How green would you become if your eco-credentials affected your salary?
The phrases ‘hit them in the wallet’ and ‘putting your money where your mouth is’ may not be particularly subtle, but they certainly get the point across.
When Sir David Attenborough tells us the planet is in imminent danger of total annihilation, we pay attention. Earlier this week, the naturalist and national treasure told the UN climate change summit that urgent action was required, otherwise “the collapse of our civilisations and the extinction of much of the natural world is on the horizon.”
But unfortunately, even the most compelling arguments for the devastating effects of climate change can be lost on people and businesses if they’re not personally invested in some way. And if fear for the future of Earth and all the living things on it isn’t enough to bring about change, money can often do the trick.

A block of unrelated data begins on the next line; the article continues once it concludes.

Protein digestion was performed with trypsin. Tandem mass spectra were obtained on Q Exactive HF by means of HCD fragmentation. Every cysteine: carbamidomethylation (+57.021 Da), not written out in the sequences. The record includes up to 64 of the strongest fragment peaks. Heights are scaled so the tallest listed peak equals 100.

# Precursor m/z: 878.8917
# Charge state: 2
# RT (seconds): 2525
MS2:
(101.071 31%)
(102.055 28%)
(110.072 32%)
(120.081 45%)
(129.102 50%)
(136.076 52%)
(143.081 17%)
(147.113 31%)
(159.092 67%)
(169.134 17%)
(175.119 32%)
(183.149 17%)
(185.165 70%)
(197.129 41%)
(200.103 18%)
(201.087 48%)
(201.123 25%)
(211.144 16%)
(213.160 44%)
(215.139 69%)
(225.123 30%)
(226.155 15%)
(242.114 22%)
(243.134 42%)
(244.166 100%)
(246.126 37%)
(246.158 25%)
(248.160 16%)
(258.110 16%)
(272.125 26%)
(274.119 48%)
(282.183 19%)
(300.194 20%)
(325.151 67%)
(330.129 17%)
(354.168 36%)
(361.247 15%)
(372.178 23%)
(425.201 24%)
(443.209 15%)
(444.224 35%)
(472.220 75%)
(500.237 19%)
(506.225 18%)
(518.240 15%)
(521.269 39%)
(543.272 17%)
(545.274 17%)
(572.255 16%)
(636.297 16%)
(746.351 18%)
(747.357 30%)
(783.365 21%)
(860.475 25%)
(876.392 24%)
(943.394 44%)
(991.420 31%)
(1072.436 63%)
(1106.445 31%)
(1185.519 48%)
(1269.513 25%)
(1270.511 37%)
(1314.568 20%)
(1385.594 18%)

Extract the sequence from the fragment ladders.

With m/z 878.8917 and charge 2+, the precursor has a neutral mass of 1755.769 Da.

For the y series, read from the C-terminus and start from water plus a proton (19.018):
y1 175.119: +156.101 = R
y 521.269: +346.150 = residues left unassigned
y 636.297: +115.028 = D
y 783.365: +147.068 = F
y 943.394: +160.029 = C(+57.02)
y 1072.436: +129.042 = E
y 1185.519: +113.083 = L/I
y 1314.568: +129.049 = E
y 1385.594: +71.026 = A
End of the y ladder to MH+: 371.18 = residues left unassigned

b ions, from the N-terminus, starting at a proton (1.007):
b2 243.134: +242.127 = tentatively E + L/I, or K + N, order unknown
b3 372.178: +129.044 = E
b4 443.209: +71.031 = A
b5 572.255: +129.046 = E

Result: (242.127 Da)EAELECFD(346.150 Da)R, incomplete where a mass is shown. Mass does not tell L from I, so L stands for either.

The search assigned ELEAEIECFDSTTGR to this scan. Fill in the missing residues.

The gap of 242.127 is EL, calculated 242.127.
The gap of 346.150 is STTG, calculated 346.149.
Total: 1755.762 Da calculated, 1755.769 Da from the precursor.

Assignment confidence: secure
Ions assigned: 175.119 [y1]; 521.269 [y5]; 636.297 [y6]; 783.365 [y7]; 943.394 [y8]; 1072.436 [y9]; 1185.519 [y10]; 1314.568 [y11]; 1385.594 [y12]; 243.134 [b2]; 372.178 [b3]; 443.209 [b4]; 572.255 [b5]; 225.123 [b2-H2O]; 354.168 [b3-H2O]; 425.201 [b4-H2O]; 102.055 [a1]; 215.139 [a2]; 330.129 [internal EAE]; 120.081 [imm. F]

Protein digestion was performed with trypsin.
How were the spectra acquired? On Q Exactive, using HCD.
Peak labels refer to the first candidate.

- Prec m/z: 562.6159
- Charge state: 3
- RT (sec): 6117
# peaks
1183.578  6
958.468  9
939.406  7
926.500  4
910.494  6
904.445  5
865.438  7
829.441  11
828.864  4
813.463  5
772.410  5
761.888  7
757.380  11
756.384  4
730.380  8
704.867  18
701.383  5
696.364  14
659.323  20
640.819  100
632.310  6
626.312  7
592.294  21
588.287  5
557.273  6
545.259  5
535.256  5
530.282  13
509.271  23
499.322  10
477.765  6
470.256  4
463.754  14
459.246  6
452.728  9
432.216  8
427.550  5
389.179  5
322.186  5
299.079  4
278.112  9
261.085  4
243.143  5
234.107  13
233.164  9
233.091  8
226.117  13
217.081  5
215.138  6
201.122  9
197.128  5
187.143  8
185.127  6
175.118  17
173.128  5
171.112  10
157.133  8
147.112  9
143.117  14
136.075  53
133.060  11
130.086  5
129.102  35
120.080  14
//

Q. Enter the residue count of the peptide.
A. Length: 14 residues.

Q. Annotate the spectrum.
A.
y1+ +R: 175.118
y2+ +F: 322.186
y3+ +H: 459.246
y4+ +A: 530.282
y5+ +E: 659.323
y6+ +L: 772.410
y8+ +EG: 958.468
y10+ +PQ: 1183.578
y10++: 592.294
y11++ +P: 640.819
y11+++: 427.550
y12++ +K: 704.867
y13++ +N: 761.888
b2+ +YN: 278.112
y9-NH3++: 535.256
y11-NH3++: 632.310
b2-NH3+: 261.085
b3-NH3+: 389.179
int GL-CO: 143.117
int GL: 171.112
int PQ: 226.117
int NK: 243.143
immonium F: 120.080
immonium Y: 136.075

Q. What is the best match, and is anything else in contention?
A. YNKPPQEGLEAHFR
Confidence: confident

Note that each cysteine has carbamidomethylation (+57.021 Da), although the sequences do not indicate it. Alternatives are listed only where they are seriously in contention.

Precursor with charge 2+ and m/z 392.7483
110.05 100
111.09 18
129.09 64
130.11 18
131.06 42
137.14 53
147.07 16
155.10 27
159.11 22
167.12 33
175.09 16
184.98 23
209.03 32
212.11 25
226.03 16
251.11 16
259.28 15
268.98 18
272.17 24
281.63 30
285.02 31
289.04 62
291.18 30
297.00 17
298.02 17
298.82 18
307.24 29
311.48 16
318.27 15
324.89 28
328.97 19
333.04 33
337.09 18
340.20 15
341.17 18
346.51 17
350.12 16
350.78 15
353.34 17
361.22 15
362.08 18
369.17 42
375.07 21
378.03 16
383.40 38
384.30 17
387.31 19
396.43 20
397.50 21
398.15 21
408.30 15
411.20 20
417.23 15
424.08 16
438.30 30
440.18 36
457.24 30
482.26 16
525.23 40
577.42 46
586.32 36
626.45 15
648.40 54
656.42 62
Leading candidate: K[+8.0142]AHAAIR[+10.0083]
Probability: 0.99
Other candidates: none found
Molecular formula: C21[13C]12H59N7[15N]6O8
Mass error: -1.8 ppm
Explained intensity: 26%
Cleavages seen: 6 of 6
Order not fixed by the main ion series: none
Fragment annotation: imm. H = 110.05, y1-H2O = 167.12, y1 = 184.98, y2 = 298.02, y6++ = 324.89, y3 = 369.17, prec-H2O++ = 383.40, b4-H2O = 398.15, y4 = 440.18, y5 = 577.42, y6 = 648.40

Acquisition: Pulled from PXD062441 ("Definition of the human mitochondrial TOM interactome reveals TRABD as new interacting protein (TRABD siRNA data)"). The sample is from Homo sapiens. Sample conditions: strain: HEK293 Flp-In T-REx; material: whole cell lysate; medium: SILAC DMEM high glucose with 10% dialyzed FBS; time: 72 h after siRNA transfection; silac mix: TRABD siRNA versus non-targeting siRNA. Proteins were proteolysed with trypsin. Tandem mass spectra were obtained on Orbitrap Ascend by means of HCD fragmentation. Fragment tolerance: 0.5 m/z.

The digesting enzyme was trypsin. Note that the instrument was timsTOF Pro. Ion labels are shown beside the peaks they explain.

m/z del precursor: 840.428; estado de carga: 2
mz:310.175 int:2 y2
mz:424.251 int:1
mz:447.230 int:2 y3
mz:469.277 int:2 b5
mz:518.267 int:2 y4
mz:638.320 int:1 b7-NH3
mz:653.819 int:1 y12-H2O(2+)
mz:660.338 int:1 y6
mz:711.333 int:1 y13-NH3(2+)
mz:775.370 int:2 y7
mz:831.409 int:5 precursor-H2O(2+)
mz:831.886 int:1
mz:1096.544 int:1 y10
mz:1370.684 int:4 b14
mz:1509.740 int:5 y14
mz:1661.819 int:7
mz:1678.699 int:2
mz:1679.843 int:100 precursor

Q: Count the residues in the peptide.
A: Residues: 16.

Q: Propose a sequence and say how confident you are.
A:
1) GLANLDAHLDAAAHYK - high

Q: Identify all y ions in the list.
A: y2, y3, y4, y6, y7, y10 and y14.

Energy colossus Royal Dutch Shell has recently proposed that, subject to a shareholder vote in 2020, it will link its carbon emissions targets to executive pay. Exact figures have not been disclosed, although it’s believed that around 1,300 high-level employees may be affected.
The announcement has come in response to pressure from investors, such as the Church of England Pensions Board; a development that appears to be part of a greater movement in the business world. Investors seem to be generally more aware of the environmental and social impact of a large organisation’s carbon footprint and are pressing for more engaging low carbon policies.
Limiting the wages of the top earners if they don’t keep their company on target could be a really effective way to make the policy pay in the long run.
Are you a manufacturing or engineering business that’s working on ways to cut carbon emissions? Get in touch on 0800 772 0800 – here at Breakthrough Magazine, we’d love to hear your story.